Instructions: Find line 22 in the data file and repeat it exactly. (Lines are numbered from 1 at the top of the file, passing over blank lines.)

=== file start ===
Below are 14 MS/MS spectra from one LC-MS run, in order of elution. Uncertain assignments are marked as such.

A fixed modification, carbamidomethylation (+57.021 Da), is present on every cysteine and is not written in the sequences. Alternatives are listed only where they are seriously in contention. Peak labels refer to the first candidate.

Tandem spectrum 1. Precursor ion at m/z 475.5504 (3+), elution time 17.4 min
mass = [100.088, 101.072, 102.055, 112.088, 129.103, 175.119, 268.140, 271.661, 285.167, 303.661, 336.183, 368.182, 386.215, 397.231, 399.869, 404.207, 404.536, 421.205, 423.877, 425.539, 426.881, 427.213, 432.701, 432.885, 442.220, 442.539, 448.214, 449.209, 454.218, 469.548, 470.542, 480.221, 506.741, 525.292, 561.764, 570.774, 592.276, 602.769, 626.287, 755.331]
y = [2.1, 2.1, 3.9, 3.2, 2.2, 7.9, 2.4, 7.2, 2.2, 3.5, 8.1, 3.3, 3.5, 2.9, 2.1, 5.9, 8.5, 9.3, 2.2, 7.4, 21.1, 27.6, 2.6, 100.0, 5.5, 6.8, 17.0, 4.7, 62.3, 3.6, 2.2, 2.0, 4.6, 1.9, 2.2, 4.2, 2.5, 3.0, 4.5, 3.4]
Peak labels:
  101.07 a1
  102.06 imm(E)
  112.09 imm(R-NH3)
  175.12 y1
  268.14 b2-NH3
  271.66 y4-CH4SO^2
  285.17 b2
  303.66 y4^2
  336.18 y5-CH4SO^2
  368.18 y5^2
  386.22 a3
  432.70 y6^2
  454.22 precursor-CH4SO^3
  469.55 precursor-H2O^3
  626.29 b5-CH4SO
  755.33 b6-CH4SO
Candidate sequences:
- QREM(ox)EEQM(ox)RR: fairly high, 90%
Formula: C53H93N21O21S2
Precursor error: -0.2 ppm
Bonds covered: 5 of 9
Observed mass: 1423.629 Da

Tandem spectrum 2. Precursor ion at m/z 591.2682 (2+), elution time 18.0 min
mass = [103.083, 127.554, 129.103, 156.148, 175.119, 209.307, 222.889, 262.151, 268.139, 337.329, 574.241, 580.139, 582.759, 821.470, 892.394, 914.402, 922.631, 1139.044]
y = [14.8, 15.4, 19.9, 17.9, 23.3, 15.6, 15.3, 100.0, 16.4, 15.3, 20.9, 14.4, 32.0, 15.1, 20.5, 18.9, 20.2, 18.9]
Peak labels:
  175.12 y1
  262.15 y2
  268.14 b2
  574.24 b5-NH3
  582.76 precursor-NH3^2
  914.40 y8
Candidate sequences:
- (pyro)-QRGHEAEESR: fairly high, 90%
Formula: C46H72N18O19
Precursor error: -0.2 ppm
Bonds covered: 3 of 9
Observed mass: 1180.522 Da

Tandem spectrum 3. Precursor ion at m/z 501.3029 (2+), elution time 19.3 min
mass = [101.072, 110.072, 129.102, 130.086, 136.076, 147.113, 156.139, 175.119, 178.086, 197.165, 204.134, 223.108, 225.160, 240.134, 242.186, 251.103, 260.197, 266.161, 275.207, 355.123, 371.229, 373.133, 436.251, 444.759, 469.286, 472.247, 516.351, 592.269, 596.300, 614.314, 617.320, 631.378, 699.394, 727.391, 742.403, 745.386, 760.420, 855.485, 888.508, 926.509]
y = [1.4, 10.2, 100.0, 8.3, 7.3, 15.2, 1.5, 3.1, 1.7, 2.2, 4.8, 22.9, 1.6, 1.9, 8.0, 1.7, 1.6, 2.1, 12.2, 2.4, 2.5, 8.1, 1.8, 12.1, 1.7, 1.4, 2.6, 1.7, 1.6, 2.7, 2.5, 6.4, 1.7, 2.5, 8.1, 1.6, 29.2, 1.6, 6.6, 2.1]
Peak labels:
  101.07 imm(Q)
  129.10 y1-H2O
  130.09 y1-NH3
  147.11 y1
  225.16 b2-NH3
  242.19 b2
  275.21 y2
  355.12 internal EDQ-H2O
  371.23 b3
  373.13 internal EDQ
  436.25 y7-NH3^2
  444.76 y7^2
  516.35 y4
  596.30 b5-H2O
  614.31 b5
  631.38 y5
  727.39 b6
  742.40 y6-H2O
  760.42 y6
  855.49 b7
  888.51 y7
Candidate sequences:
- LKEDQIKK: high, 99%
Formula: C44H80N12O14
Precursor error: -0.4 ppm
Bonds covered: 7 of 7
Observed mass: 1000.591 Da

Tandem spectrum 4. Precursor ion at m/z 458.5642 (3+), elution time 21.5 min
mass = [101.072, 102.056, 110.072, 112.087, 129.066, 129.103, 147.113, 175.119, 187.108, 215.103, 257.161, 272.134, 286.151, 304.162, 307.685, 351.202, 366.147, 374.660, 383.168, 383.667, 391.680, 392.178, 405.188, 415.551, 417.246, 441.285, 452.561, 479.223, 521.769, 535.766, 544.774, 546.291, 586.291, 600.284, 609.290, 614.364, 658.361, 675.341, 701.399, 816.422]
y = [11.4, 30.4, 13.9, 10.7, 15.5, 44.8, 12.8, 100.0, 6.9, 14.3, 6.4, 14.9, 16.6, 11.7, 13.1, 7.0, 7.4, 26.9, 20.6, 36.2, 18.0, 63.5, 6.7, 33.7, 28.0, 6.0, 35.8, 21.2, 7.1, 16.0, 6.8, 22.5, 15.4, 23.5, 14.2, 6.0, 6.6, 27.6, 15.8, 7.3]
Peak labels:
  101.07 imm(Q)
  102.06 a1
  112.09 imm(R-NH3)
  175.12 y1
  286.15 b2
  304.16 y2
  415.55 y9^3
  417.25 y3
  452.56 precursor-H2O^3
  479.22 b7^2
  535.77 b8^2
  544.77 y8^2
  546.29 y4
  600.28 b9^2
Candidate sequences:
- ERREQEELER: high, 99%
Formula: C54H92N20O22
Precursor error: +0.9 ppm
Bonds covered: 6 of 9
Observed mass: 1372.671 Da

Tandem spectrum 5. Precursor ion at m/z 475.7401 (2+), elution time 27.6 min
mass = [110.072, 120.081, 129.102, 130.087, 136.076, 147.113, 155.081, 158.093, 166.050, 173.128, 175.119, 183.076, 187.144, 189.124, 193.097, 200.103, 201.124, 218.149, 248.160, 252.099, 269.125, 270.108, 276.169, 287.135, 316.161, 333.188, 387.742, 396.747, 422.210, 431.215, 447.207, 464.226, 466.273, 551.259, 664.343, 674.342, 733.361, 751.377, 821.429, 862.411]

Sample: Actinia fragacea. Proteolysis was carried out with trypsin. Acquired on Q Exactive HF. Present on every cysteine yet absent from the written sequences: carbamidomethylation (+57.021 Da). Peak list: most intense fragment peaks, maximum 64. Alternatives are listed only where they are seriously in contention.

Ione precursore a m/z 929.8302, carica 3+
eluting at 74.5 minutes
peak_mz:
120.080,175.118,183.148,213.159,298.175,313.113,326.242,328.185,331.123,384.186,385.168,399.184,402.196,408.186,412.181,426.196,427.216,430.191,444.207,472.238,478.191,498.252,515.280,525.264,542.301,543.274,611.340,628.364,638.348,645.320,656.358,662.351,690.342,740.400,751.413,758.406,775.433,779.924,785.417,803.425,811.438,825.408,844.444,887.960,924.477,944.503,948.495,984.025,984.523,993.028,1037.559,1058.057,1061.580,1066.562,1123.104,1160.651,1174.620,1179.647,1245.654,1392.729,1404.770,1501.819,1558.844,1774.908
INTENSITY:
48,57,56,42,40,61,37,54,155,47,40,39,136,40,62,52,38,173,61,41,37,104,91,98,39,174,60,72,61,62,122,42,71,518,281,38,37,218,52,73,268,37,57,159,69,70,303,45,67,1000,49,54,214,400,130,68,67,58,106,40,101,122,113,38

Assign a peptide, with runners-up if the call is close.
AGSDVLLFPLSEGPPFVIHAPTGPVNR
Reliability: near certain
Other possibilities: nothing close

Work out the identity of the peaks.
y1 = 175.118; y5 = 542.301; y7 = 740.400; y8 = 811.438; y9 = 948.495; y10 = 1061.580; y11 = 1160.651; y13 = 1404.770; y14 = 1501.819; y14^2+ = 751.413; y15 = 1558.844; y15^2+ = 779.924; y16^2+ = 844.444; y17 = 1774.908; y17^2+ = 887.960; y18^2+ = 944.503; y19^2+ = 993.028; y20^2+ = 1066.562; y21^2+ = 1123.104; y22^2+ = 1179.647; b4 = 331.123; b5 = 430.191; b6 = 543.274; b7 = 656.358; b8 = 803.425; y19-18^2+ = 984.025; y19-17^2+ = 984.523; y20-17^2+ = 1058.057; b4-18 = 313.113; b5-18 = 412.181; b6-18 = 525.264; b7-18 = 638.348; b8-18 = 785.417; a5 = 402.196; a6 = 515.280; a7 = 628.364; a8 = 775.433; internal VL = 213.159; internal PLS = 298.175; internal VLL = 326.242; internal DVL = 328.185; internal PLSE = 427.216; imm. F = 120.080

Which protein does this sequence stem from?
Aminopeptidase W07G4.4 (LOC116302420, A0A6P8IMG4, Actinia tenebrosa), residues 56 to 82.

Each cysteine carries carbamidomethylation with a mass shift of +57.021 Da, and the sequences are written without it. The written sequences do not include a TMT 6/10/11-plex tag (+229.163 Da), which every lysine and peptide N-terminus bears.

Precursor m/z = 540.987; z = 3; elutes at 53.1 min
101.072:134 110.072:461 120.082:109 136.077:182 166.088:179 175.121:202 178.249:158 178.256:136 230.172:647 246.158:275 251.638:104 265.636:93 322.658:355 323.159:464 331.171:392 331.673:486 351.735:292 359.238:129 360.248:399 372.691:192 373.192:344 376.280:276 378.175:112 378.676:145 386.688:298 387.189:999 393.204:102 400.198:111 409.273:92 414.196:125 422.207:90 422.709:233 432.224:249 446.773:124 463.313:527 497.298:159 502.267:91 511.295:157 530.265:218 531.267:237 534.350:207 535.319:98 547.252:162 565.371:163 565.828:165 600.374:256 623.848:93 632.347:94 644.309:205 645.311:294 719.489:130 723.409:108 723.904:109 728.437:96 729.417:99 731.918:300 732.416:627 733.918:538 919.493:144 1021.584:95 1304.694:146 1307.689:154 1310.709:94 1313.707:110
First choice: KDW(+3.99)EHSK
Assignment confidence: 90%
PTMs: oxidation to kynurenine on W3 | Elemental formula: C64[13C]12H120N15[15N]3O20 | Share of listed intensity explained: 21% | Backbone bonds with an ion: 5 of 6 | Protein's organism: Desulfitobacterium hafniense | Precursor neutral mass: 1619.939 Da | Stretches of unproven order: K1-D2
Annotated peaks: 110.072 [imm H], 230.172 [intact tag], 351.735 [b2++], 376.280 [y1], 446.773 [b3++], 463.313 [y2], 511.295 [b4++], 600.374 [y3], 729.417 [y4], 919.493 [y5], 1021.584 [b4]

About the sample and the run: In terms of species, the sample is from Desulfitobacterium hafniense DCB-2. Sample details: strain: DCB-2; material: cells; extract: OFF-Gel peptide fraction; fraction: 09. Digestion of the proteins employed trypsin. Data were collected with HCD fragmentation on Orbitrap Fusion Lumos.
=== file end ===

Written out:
  755.33 b6-CH4SO